You see, Maslow was sort of right. He was also wrong, but that’s not my story. He was right about the different layers of needs – they’re all linked. We’re using a different pyramid here, so shush! I’m going to have to go with a personal theory here, one that requires a bit of creative … assembly. It’s like that old accusation women are so fond of, that men have 2 brains requiring more than 50% of the blood, when one works at capacity the other shuts down.. Obviously, that only works on men, so we can’t use it here (because women, duh), but the basic principle is sound. Oh, and there’s more than two of those brains. Lessons. Rules. Whatever, I forget.
So let’s get ready to rumble!
Understanding software led me to understand technology – which is a bit more than software, imagine my surprise. I now know exactly how a toilet works, I’m proud to say, thank you very much. Even one of those Japanese washing things, though I’d never be caught alive in one, I’d probably break the door when the show starts. Ahem, let’s move on. You see, trying to figure out the weak points of technology, the ones that stand between “let’s fool around with this here camera” and “oh no, my nude selfies have been stolen”, is an art in itself. Of course, if they’d get my nude selfies, the hackers might even pay for my Kaspersky security suite. All that hair, ugh… Umm, that’s actually a good idea. Basically, there are many vectors one can try to break, you can’t have good security without covering all your bases. If you have an antivirus but don’t have a good firewall, or a good anything without rootkit detection capabilities, then… All your base are belong to us. Same thing for happiness – cover all your weak points.
For anybody to consider themselves happy there are a few weak points that impact our perceived quality of life. Basic needs, like food, shelter, water, all of them are just one massive weak point. No, it’s not what you think. I did say basic, didn’t I? You don’t need Dom Perignon or Armagnac or foie gras with tangerines, it’s all in your head. Having them won’t make a difference in this area. Rule number one: full belly, protection from the elements, access to clean water and the holy grail – a functional toilet (toilet paper optional), is the easiest part of happiness. You might take yours for granted, though, but not me – I’ve grown to dislike tree leaves ever since a nasty incident with a few hidden ants. No, I don’t want to talk about it.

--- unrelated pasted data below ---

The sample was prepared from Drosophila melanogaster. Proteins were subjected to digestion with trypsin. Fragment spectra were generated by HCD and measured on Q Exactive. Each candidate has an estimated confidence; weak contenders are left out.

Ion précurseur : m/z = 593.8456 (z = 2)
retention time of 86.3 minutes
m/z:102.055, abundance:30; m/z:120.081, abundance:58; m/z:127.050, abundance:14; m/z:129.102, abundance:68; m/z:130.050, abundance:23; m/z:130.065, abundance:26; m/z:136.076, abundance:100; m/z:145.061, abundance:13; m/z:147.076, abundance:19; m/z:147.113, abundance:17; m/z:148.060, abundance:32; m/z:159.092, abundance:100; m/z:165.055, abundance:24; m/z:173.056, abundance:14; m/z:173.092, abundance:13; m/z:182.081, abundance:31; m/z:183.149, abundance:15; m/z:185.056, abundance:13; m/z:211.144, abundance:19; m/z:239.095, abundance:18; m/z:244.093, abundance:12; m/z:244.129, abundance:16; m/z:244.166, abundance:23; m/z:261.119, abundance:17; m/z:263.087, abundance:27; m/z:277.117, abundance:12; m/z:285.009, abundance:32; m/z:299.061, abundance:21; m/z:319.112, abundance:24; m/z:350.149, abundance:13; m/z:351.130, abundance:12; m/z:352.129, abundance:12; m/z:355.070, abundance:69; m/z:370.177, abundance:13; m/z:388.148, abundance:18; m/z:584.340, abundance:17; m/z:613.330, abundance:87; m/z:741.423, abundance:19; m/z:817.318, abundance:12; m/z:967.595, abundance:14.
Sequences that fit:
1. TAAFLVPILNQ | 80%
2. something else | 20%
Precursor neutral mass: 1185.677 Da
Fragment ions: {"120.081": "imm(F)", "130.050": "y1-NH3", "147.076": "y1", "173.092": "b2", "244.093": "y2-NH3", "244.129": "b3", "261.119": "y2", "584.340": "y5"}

Don’t forget health, I hear a whisper near my bruised side of the head. Yea, like I could… Rule number two: unless you enjoy pain, avoid it. You could be one step into your grave but unless you’re hurting, it won’t matter. The pain though, unless you’re into some sick stuff that’ll put 50 shades of whatever into PG area, is the one to look out for. Even if you exercise or not. No, the type of pain you can control isn’t it – it’s the other types you can’t control that matter. Ever hit your pinkie on a bloody piece of furniture? Ever had a tooth ache? Yea, those. I’d even throw in some of that time of the month for ladies, though I’d say it’s about on par with the one you get when a friend is using your private bits for shoe polish instead of that football ball, ball. When footballing. Just so you know. It’s just this one won’t last for a week or more, I think, or football would’ve gone extinct a long time ago.
You’ll hear idiots claiming happiness is easy to get – it is, if you’re willing to try a lobotomy – because that’s the only way you’re going to get close to what they think happiness is. You see, everybody thinks their world view matters. Thousands upon millions of conflicting opinions, it’s the stuff that start wars. Believe them not. Rule number three: Adjust behavior, adapt, ignore – the three basic rules of “je m’en fiche” lifestyle. It’s selfish but it works. You see, you’re the only one who has to care for yourself. Adjust your behavior to help you achieve what you want to achieve, adapt your desires and goals to reality (no, I still can’t sing ergo you shouldn’t) and ignore anybody who thinks they have the right to decide your life for you (ergo, ignore me). If you can’t shake ‘em loose, adapt to the environment – run away. You can’t fight legally with religious nuts, you have to obey the law while they don’t care about that particular law, there’s always a “higher” authority. Your best revenge is a happy life, even if it’s someplace else, because you’re the one living it, not them.
You could try meditation or yoga if you want, I’ll wait. Back yet? Good. You see, happiness will never be achieved by taking the path of religion the way it’ll never be achieved by yoga, Buddhist teachings or meditation. Take my word on this, having too much time on your hands is bad for you. Once you’ve seen your inner self, stop right there, there’s no need to empty your mind or “believe”. The world is ever changing, it’s damn right idiotic to think once you’ve achieved that happy state you’ll keep it by virtue of birth. Besides, too much time alone with one’s thoughts can have … weird results. Rule number four: Keep busy and make a habit out of trying out new things. You can’t shake off depression by staying in bed. You can’t improve the quality of life by changing nothing in yourself or your environment. You can’t outrun bad shit by sleeping in, trust me, I’ve tried, it doesn’t work. Try new things, just once. Make that a habit. Put it on your calendar, say every Monday since they’re already shitty, can’t be much worse than that. Who knows, you might even hit the jackpot…